By John E. Dowd Jr.
Change in the business environment is expected. From regional landscape shifts and government regulations to emerging technologies, international competition, and more, it’s important to consider all the reasons why and how to insure your business.
And while some changes are predictable, others are not, but there are ways to plan for both.
What if you went to the office one morning to find nothing there? A flood, hurricane, tornado, or terrorist attack made it impossible to conduct business as usual. It’s not a purely academic question: thousands of business owners have confronted this very problem across the eastern seaboard in the wake of recent hurricanes, including Sandy, which devastated the New Jersey and New York shorelines with storm surges up to 20 feet high, and Matthew making headlines more recently. And it wasn’t hypothetical for New Orleans businesses in areas destroyed by the Katrina flooding, nor for dozens of businesses that had significant operations in the World Trade Center on Sept. 11, 2001. In the latter case, tragically, many businesses not only lost their offices, but people as well.
How would you get back on your feet? The odds, unfortunately, are against you.
According to research from the University of Texas, 43% of businesses affected by catastrophic disasters like 9/11, Sandy, and Katrina never open their doors again. Another 51% shut down within two years. Only 6% survive and go on to prosper.
The key, as with so many things, lies with preparation. Your chances of pulling your business out of a severe catastrophe are largely determined long before the catastrophe strikes.
Here are some of the types of insurance coverage business owners should consider to safeguard the future:
Liability Insurance: From medical or legal fees to damages a business may be held accountable for in the event of a disaster, liability insurance covers the day-to-day uncertainties of managing a business.
Workers’ Compensation Insurance: Employees who have sustained a work-related injury may be entitled to workers’ compensation. Not only is their contribution missed by your team, but the costs can be a burden if your business does not properly plan for their untimely absence.
Property Insurance: Did you skimp on flood or fire insurance? Do you store records in fireproof cabinets, or do you house them in a basement or low-lying, ground-floor storage that is prone to flooding? From weather-related disasters to fires and theft, property insurance is essential.
Life Insurance: Have you considered key-person insurance policies to have in place that could provide a cash cushion as your business deals with the death or disability of a partner or key employee? It’s important to consider the value that each staff member brings to your business and to have a plan in place if they were temporarily or permanently unavailable to continue work.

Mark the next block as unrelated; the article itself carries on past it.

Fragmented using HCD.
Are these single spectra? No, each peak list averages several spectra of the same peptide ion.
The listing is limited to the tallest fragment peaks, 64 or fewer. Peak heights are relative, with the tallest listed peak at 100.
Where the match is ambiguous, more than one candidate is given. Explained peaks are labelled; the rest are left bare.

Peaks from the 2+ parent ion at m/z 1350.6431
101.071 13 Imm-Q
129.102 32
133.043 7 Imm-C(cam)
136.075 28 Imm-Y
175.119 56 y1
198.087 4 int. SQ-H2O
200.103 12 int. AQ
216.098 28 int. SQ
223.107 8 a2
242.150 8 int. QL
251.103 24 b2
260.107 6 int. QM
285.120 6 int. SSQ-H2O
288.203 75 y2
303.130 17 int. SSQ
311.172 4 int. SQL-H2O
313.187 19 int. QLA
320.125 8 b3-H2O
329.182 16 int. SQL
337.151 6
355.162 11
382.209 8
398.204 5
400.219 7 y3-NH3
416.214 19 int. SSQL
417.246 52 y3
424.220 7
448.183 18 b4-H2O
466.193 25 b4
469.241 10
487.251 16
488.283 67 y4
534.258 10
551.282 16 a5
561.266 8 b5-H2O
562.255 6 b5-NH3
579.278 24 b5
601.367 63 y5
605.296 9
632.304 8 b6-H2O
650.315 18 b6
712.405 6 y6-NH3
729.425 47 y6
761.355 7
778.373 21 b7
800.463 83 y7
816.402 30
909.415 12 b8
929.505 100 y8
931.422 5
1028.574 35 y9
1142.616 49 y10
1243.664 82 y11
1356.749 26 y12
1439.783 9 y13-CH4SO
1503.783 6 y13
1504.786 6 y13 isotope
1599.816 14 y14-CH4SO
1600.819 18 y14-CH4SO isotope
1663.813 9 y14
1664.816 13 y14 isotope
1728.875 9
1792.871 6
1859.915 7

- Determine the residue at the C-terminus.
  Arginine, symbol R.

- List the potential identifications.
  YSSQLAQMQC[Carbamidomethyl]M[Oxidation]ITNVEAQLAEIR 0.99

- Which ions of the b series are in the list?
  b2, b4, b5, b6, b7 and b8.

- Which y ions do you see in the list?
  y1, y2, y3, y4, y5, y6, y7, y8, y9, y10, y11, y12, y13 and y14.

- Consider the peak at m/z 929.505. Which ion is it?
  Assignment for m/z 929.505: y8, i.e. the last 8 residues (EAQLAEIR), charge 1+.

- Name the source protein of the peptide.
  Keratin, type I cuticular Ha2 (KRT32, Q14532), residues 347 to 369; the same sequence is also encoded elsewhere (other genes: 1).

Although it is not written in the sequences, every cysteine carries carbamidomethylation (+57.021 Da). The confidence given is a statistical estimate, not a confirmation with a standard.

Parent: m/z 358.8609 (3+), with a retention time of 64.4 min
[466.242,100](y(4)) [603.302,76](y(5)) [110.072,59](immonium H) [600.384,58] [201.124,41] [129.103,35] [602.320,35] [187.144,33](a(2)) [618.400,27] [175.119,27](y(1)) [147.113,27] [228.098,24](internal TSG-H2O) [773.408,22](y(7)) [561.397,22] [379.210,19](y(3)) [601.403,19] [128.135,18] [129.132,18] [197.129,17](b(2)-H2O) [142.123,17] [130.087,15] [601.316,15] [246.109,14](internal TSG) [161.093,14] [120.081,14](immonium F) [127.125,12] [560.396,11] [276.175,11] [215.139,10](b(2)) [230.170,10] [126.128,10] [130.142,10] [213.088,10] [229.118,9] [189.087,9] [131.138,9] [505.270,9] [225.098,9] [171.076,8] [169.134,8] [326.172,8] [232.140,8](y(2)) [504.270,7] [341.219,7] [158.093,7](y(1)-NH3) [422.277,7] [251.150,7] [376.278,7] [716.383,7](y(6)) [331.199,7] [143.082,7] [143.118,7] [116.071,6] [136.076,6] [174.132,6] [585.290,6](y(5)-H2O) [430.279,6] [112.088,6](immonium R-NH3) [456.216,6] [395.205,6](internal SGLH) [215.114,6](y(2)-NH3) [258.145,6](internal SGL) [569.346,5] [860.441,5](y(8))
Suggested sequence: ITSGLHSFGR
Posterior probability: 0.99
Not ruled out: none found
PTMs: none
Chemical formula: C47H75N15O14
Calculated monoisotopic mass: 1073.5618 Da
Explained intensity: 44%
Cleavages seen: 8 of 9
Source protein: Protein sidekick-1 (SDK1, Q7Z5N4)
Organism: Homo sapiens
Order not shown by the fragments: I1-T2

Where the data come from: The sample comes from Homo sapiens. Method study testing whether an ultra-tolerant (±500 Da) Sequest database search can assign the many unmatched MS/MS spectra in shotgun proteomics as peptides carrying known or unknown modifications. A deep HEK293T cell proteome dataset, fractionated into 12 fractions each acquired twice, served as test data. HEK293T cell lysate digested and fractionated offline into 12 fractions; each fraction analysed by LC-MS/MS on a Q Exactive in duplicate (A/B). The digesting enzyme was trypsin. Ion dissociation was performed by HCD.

Cyber-liability Insurance: In the digital era, mother nature is not the only source of disasters. Most businesses handle some degree of sensitive customer information, and a data breach could be catastrophic. Cyber-liability insurance is essential to protect against a data breach and may help with legal defense, court-related costs, judgments, settlements, and costs involving crisis management, such as credit monitoring and public-relations services. Another type of cyber-liability insurance regards third-party defense and liability. This may produce liability coverage for electronic media, which could include copyright infringement, network security, and privacy liability issues.
An important note for small businesses is that they are frequently targeted for data breaches because they rarely have the resources such as a robust IT department to prepare and defend against cyber attacks. It is important to remember that general liability policies often exclude cyber liability and related costs. Any company that handles sensitive customer information must be aware of their vulnerability. If your company processes payments with credit cards, has access to customer bank-account numbers, Social Security numbers, or any medical data, you may be particularly at risk.
Have you gone through a formal process to determine your insurable risk in the event of a catastrophe? Generally, from the point of view of a business interruption insurance underwriter, your insurable risk is the amount of lost revenue due to the disaster, plus your monthly business overhead, times the number of months your business will be disrupted by a potential disaster. Whether your business is large or small, coverage choices can be complicated and intimidating. It makes sense to look to the experts in the field to make the process of examining your personal needs easier, and ultimately develop a plan that is customized and responsive to whatever may be in your future.
Finally, does your company have a formal overall disaster plan that would kick into gear after experiencing a serious catastrophic event? If not, your insurance agent/broker should be able to help you develop a plan that will make sure you are prepared for any situation that comes your way.
Taking the time to review this plan now before an event occurs makes very good business sense.
Please see the original article on Business West